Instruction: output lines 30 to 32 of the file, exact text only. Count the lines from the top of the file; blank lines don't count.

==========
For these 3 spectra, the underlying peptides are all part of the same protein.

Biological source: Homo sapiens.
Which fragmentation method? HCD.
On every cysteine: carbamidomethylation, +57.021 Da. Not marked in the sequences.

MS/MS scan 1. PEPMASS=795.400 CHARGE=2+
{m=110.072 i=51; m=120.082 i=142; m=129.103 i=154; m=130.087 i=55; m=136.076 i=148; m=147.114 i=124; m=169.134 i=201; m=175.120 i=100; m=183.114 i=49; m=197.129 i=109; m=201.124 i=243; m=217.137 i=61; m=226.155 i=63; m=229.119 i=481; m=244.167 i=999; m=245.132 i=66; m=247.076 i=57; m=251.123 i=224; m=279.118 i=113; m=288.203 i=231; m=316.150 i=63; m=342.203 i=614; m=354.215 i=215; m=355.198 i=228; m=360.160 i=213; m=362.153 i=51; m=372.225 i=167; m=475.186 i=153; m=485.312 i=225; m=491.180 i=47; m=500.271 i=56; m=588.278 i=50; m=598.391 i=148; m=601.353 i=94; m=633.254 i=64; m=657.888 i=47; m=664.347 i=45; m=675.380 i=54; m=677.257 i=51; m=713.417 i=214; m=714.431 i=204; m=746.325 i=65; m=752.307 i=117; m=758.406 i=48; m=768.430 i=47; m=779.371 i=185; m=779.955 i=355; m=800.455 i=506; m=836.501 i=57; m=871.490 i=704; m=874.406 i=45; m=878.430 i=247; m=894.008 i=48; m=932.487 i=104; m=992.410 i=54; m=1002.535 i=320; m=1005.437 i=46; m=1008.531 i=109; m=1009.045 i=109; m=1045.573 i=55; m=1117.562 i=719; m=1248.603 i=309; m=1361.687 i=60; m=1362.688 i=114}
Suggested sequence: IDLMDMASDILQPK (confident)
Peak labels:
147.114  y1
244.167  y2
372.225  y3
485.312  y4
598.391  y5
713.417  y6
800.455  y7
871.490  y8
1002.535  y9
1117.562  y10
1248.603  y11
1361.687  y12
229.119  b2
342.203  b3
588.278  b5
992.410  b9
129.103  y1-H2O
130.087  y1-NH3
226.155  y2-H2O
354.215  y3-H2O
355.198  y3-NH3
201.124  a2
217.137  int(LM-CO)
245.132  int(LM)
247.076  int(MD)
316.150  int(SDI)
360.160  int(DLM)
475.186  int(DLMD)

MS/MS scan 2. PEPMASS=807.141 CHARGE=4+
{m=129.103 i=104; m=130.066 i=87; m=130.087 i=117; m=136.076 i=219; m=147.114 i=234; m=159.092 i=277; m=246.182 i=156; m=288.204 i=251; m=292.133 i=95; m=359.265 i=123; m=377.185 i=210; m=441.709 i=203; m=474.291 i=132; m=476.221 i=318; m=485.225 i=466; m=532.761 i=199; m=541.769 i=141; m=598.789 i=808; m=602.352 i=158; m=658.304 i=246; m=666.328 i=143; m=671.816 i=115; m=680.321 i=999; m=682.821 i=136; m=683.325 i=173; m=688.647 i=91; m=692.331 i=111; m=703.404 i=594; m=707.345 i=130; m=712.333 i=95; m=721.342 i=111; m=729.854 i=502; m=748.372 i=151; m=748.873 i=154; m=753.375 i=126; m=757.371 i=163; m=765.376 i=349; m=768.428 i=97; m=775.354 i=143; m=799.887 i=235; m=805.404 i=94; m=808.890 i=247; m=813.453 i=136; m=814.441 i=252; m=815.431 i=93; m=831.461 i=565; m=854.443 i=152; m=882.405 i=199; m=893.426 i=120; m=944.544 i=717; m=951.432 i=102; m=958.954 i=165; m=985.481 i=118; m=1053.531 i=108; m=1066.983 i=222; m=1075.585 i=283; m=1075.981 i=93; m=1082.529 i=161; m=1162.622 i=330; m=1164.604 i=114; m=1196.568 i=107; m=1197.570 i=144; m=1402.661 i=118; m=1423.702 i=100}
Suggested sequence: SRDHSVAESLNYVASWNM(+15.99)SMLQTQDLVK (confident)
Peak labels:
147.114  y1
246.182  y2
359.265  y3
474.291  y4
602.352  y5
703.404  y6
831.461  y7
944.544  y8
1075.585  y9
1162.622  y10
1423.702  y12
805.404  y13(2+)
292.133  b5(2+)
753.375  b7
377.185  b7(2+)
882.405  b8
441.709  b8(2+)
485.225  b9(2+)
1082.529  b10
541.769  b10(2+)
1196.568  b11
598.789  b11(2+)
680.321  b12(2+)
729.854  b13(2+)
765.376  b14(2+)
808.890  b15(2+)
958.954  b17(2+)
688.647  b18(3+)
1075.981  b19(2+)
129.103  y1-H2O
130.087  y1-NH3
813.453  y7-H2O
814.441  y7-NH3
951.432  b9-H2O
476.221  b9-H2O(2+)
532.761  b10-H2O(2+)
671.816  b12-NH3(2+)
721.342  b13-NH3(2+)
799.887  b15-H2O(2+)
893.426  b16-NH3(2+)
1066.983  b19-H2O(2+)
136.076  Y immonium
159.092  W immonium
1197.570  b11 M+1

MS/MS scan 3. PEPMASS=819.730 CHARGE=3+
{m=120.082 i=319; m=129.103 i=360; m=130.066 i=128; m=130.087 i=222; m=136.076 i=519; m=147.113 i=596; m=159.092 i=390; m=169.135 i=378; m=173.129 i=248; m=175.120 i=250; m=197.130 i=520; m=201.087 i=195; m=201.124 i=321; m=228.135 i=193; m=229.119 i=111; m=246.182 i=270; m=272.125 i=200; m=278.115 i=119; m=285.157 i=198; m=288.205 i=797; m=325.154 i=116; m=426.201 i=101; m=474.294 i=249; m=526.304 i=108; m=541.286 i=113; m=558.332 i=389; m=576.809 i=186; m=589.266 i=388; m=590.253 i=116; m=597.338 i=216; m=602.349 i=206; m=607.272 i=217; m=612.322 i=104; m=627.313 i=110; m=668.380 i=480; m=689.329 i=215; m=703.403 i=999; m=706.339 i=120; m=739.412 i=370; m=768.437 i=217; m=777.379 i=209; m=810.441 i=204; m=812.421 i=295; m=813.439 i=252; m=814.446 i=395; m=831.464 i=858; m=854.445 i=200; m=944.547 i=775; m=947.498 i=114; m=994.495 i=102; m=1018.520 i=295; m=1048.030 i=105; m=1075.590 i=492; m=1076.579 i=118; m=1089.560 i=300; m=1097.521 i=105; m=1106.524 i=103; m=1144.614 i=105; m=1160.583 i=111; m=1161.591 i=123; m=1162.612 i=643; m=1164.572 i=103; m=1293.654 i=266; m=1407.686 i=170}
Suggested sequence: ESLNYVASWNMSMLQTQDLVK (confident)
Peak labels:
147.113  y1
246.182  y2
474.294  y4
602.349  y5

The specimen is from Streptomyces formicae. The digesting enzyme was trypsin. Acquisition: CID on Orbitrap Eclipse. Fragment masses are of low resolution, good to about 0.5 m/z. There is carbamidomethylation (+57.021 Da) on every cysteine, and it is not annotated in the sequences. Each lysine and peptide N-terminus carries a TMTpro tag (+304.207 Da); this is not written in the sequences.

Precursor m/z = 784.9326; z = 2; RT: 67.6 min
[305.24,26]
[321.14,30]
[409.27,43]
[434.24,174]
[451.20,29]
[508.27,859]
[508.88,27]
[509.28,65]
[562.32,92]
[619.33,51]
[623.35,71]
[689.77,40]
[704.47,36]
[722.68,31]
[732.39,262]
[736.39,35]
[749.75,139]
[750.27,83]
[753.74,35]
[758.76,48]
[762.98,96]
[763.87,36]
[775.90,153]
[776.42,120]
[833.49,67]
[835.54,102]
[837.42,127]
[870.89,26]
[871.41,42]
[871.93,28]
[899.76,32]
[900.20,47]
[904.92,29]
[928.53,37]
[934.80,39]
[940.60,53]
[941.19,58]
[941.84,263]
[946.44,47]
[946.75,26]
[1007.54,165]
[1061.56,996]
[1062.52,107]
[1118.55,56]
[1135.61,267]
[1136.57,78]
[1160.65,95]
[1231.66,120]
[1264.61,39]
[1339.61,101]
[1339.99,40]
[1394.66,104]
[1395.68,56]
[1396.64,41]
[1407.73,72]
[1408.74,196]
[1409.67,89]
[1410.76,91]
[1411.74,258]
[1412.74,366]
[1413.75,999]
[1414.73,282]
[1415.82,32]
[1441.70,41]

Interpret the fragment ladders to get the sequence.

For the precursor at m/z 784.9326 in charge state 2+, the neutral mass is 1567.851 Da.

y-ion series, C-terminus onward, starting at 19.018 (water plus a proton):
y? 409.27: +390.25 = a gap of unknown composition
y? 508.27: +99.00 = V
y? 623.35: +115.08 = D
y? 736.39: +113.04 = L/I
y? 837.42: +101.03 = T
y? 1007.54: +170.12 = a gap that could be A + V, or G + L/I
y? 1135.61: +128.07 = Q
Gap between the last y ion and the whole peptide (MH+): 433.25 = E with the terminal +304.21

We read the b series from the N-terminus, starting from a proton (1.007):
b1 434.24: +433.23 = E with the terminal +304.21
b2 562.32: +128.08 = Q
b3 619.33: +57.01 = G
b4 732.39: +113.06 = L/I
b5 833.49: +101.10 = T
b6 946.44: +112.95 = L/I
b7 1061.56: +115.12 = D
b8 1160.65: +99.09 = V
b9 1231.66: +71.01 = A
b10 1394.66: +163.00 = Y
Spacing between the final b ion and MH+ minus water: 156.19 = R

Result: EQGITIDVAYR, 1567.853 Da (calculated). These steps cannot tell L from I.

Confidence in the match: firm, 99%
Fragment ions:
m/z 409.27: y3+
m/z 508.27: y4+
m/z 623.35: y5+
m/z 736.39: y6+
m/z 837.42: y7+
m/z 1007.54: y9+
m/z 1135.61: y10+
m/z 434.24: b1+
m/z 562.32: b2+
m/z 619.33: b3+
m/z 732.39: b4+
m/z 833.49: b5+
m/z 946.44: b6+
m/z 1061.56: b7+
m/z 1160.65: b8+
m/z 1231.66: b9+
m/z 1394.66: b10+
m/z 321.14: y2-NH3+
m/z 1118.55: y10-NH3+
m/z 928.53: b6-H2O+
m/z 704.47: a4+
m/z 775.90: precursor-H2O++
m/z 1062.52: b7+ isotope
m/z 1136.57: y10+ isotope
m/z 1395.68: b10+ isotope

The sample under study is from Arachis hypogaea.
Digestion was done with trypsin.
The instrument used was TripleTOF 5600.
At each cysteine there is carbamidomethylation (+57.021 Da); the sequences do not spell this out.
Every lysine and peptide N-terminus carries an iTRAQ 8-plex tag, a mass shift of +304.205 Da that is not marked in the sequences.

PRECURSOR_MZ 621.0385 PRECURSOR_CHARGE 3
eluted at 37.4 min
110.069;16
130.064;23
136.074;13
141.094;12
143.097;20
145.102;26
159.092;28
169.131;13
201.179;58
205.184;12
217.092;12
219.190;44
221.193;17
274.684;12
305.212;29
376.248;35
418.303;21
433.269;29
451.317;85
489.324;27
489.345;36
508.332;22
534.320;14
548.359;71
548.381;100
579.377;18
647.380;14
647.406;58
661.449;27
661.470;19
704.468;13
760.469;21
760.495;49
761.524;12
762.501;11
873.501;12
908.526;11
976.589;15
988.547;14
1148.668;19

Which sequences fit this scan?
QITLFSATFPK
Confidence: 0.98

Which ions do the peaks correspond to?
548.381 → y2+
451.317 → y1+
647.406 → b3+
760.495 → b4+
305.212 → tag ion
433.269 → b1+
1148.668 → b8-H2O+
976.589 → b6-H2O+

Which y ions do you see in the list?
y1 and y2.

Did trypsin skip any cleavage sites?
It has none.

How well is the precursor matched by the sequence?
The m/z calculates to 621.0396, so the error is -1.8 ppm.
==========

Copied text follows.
201.124  a2
217.137  int(LM-CO)
245.132  int(LM)